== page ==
Stymied by courts, homosexual couples go after Kim Davis personally
April 6, 2018 (Liberty Counsel) – Liberty Counsel filed two new briefs in the U.S. Sixth Circuit Court of Appeals on behalf of Rowan County, Kentucky Clerk Kim Davis, seeking dismissal of the 2015 marriage license lawsuits Ermold v. Davis and Yates v. Davis. Both cases were filed by same-sex couples who received marriage licenses in 2015 while Davis was in jail, but who still want to punish Davis.
The Ermold and Yates cases were dismissed in 2016, along with the original 2015 marriage license case Miller v. Davis, because Kentucky's Governor Matt Bevin and the general assembly acted to permanently change Kentucky's marriage licensing laws to protect the religious liberty of Davis and other county clerks. But Ermold and Yates were reinstated following an appeal. The lower court ruled Davis cannot be liable for damages in her official capacity, but allowed the case to proceed against her individually. To succeed, Ermold and Yates would have to show that Davis violated a clearly established law. Since Davis requested a religious accommodation (which was later provided by Gov. Bevin and the legislature) that had never been ruled upon by any court, she would not have violated a clearly established law.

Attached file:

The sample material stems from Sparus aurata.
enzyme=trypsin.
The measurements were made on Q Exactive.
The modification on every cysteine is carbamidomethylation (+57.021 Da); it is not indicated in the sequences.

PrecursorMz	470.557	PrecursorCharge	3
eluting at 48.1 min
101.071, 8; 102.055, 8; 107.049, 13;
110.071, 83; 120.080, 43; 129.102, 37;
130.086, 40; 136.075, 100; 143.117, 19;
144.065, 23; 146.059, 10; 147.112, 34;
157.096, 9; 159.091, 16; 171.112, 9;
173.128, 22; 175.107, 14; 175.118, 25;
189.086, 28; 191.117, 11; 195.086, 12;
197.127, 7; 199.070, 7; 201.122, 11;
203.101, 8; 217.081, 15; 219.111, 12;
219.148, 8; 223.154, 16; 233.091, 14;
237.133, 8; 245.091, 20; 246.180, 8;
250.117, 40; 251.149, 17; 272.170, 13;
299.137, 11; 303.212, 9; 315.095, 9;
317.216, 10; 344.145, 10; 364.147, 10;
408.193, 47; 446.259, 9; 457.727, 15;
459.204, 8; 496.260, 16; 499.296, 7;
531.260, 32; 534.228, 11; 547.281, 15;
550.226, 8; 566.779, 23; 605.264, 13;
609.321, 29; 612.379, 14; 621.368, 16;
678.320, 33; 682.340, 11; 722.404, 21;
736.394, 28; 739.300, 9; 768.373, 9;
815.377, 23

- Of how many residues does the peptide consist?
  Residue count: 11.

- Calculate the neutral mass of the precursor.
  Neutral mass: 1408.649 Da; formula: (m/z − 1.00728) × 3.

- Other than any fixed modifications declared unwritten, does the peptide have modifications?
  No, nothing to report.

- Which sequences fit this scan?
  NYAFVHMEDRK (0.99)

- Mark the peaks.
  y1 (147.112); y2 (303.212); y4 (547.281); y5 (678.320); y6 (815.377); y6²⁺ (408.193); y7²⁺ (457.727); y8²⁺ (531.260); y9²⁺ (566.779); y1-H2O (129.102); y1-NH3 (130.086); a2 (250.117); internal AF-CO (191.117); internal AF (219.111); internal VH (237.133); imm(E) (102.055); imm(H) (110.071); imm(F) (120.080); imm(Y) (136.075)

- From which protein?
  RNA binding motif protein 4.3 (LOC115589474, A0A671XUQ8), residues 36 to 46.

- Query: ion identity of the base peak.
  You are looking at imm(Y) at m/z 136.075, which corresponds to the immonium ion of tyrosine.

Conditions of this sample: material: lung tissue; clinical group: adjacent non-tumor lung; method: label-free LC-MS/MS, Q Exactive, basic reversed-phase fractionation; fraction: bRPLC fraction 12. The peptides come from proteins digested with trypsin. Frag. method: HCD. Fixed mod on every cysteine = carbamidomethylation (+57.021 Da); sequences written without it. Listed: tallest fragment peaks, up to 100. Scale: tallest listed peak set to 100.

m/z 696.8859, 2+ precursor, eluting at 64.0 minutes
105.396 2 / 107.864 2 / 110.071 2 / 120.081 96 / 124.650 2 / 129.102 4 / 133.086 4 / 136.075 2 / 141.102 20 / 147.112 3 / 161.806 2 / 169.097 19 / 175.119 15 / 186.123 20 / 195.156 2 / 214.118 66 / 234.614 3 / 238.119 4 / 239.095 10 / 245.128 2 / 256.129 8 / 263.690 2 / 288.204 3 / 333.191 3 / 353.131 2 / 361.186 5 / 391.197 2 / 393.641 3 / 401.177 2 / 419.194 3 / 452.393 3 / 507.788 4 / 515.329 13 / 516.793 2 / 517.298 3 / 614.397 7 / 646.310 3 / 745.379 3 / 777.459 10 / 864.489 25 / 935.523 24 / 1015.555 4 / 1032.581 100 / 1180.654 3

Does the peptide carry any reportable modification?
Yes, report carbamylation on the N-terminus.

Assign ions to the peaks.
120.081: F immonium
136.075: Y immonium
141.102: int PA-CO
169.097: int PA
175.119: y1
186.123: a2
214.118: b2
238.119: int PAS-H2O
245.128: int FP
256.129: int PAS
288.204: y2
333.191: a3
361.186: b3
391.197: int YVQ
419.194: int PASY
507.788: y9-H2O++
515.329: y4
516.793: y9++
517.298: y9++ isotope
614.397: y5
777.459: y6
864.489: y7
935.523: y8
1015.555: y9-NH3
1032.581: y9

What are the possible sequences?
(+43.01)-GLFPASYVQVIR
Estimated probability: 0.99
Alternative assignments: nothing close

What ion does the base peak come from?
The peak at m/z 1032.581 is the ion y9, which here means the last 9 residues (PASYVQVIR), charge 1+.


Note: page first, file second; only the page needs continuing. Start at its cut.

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Today, Davis enjoys the religious accommodation she sought from the beginning. Moreover, the president of the Kentucky Senate filed a brief in support of Davis stating that the laws of Kentucky were shredded by the Supreme Court marriage opinion, and the legislature had to address them to provide guidance to the clerks. In 2016, the legislature unanimously passed a religious accommodation provision.
"Neither Rowan County nor Kim Davis are liable for damages," said Mat Staver, Founder and Chairman of Liberty Counsel. "Kim Davis sought a religious accommodation, and today every Kentucky clerk benefits from her efforts thanks to Gov. Matt Bevin and the entire general assembly. Davis already paid the high price of going to jail to win her battle for a reasonable accommodation of her religious convictions. Today, Kentucky clerks do not have to choose between their faith and the jobs," said Staver.
Published with permission from Liberty Counsel.